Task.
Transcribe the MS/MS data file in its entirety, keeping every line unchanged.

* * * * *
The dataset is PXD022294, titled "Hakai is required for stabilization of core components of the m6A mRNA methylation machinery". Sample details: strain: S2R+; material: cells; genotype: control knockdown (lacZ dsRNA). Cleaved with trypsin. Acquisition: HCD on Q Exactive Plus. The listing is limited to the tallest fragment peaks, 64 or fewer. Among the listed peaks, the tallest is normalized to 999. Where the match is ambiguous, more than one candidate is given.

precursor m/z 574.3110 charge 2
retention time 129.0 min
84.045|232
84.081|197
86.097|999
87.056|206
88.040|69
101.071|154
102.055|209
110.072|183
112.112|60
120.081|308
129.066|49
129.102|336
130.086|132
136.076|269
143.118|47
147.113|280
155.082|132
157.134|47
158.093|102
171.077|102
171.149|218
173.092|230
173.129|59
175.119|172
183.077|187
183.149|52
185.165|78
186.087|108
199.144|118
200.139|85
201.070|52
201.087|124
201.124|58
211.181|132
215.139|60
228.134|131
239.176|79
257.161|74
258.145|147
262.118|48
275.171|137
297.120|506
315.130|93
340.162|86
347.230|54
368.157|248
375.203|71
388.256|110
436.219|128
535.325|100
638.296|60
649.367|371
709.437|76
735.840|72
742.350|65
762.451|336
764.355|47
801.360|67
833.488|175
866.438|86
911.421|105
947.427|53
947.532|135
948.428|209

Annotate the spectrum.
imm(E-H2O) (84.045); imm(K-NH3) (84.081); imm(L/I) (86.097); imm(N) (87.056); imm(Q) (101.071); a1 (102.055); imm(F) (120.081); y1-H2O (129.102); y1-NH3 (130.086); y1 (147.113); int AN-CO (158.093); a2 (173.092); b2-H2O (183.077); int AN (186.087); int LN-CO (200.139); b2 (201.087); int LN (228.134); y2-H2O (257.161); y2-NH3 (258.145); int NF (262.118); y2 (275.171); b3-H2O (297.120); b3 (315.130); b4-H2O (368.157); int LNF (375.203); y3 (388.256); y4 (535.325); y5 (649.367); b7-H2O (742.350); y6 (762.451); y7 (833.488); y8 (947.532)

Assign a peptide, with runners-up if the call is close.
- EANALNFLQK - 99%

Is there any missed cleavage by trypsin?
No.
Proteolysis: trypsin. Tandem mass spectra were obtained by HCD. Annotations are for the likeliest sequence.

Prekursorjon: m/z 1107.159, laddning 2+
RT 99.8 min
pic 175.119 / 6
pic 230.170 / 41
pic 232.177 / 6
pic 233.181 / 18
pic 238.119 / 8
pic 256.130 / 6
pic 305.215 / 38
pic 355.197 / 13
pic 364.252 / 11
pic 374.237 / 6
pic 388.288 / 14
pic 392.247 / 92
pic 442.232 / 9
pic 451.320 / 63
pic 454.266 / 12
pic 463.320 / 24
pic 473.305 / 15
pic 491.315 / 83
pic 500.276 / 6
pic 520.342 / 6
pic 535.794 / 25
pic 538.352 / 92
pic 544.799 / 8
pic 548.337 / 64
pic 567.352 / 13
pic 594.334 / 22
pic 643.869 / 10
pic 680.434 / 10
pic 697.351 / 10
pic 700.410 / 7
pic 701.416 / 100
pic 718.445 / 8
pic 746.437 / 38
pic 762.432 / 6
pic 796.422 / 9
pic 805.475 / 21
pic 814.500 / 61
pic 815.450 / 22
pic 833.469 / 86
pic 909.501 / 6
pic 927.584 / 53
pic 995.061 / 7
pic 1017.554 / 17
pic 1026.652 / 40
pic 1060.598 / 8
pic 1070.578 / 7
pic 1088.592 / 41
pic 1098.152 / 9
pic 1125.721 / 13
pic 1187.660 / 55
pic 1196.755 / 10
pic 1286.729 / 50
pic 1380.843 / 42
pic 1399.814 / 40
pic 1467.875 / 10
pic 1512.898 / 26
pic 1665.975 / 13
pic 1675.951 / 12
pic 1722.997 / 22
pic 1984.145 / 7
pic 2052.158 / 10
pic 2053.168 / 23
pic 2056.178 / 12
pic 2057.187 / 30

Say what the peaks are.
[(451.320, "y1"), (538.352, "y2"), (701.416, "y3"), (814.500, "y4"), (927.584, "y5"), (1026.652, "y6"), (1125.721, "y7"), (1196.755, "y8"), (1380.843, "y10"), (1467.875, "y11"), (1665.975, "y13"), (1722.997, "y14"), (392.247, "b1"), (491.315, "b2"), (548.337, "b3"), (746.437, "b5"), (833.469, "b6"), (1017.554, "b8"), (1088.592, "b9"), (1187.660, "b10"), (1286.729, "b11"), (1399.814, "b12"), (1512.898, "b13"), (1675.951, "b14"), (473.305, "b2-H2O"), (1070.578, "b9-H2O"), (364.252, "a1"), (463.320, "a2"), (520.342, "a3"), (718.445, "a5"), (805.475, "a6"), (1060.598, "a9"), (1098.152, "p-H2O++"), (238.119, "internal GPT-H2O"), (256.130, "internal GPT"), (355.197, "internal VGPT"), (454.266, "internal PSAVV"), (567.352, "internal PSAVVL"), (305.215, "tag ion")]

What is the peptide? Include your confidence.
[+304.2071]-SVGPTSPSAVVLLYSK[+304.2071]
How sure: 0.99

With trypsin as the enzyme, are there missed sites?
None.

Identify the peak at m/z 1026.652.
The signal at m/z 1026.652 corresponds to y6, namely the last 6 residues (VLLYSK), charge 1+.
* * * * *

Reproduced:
The dataset is PXD022294, titled "Hakai is required for stabilization of core components of the m6A mRNA methylation machinery". Sample details: strain: S2R+; material: cells; genotype: control knockdown (lacZ dsRNA). Cleaved with trypsin. Acquisition: HCD on Q Exactive Plus. The listing is limited to the tallest fragment peaks, 64 or fewer. Among the listed peaks, the tallest is normalized to 999. Where the match is ambiguous, more than one candidate is given.

precursor m/z 574.3110 charge 2
retention time 129.0 min
84.045|232
84.081|197
86.097|999
87.056|206
88.040|69
101.071|154
102.055|209
110.072|183
112.112|60
120.081|308
129.066|49
129.102|336
130.086|132
136.076|269
143.118|47
147.113|280
155.082|132
157.134|47
158.093|102
171.077|102
171.149|218
173.092|230
173.129|59
175.119|172
183.077|187
183.149|52
185.165|78
186.087|108
199.144|118
200.139|85
201.070|52
201.087|124
201.124|58
211.181|132
215.139|60
228.134|131
239.176|79
257.161|74
258.145|147
262.118|48
275.171|137
297.120|506
315.130|93
340.162|86
347.230|54
368.157|248
375.203|71
388.256|110
436.219|128
535.325|100
638.296|60
649.367|371
709.437|76
735.840|72
742.350|65
762.451|336
764.355|47
801.360|67
833.488|175
866.438|86
911.421|105
947.427|53
947.532|135
948.428|209

Annotate the spectrum.
imm(E-H2O) (84.045); imm(K-NH3) (84.081); imm(L/I) (86.097); imm(N) (87.056); imm(Q) (101.071); a1 (102.055); imm(F) (120.081); y1-H2O (129.102); y1-NH3 (130.086); y1 (147.113); int AN-CO (158.093); a2 (173.092); b2-H2O (183.077); int AN (186.087); int LN-CO (200.139); b2 (201.087); int LN (228.134); y2-H2O (257.161); y2-NH3 (258.145); int NF (262.118); y2 (275.171); b3-H2O (297.120); b3 (315.130); b4-H2O (368.157); int LNF (375.203); y3 (388.256); y4 (535.325); y5 (649.367); b7-H2O (742.350); y6 (762.451); y7 (833.488); y8 (947.532)

Assign a peptide, with runners-up if the call is close.
- EANALNFLQK - 99%

Is there any missed cleavage by trypsin?
No.
Proteolysis: trypsin. Tandem mass spectra were obtained by HCD. Annotations are for the likeliest sequence.

Prekursorjon: m/z 1107.159, laddning 2+
RT 99.8 min
pic 175.119 / 6
pic 230.170 / 41
pic 232.177 / 6
pic 233.181 / 18
pic 238.119 / 8
pic 256.130 / 6
pic 305.215 / 38
pic 355.197 / 13
pic 364.252 / 11
pic 374.237 / 6
pic 388.288 / 14
pic 392.247 / 92
pic 442.232 / 9
pic 451.320 / 63
pic 454.266 / 12
pic 463.320 / 24
pic 473.305 / 15
pic 491.315 / 83
pic 500.276 / 6
pic 520.342 / 6
pic 535.794 / 25
pic 538.352 / 92
pic 544.799 / 8
pic 548.337 / 64
pic 567.352 / 13
pic 594.334 / 22
pic 643.869 / 10
pic 680.434 / 10
pic 697.351 / 10
pic 700.410 / 7
pic 701.416 / 100
pic 718.445 / 8
pic 746.437 / 38
pic 762.432 / 6
pic 796.422 / 9
pic 805.475 / 21
pic 814.500 / 61
pic 815.450 / 22
pic 833.469 / 86
pic 909.501 / 6
pic 927.584 / 53
pic 995.061 / 7
pic 1017.554 / 17
pic 1026.652 / 40
pic 1060.598 / 8
pic 1070.578 / 7
pic 1088.592 / 41
pic 1098.152 / 9
pic 1125.721 / 13
pic 1187.660 / 55
pic 1196.755 / 10
pic 1286.729 / 50
pic 1380.843 / 42
pic 1399.814 / 40
pic 1467.875 / 10
pic 1512.898 / 26
pic 1665.975 / 13
pic 1675.951 / 12
pic 1722.997 / 22
pic 1984.145 / 7
pic 2052.158 / 10
pic 2053.168 / 23
pic 2056.178 / 12
pic 2057.187 / 30

Say what the peaks are.
[(451.320, "y1"), (538.352, "y2"), (701.416, "y3"), (814.500, "y4"), (927.584, "y5"), (1026.652, "y6"), (1125.721, "y7"), (1196.755, "y8"), (1380.843, "y10"), (1467.875, "y11"), (1665.975, "y13"), (1722.997, "y14"), (392.247, "b1"), (491.315, "b2"), (548.337, "b3"), (746.437, "b5"), (833.469, "b6"), (1017.554, "b8"), (1088.592, "b9"), (1187.660, "b10"), (1286.729, "b11"), (1399.814, "b12"), (1512.898, "b13"), (1675.951, "b14"), (473.305, "b2-H2O"), (1070.578, "b9-H2O"), (364.252, "a1"), (463.320, "a2"), (520.342, "a3"), (718.445, "a5"), (805.475, "a6"), (1060.598, "a9"), (1098.152, "p-H2O++"), (238.119, "internal GPT-H2O"), (256.130, "internal GPT"), (355.197, "internal VGPT"), (454.266, "internal PSAVV"), (567.352, "internal PSAVVL"), (305.215, "tag ion")]

What is the peptide? Include your confidence.
[+304.2071]-SVGPTSPSAVVLLYSK[+304.2071]
How sure: 0.99

With trypsin as the enzyme, are there missed sites?
None.

Identify the peak at m/z 1026.652.
The signal at m/z 1026.652 corresponds to y6, namely the last 6 residues (VLLYSK), charge 1+.